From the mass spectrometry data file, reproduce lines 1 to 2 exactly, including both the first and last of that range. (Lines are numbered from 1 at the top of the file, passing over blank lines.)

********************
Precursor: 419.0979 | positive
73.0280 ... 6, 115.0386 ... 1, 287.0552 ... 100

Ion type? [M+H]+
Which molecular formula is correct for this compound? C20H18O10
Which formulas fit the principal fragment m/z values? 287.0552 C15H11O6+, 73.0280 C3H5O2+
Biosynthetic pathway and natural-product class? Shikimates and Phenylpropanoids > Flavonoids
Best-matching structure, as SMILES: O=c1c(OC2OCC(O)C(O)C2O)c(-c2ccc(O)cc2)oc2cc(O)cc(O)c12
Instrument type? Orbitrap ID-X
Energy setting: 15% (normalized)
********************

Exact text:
Precursor: 419.0979 | positive
73.0280 ... 6, 115.0386 ... 1, 287.0552 ... 100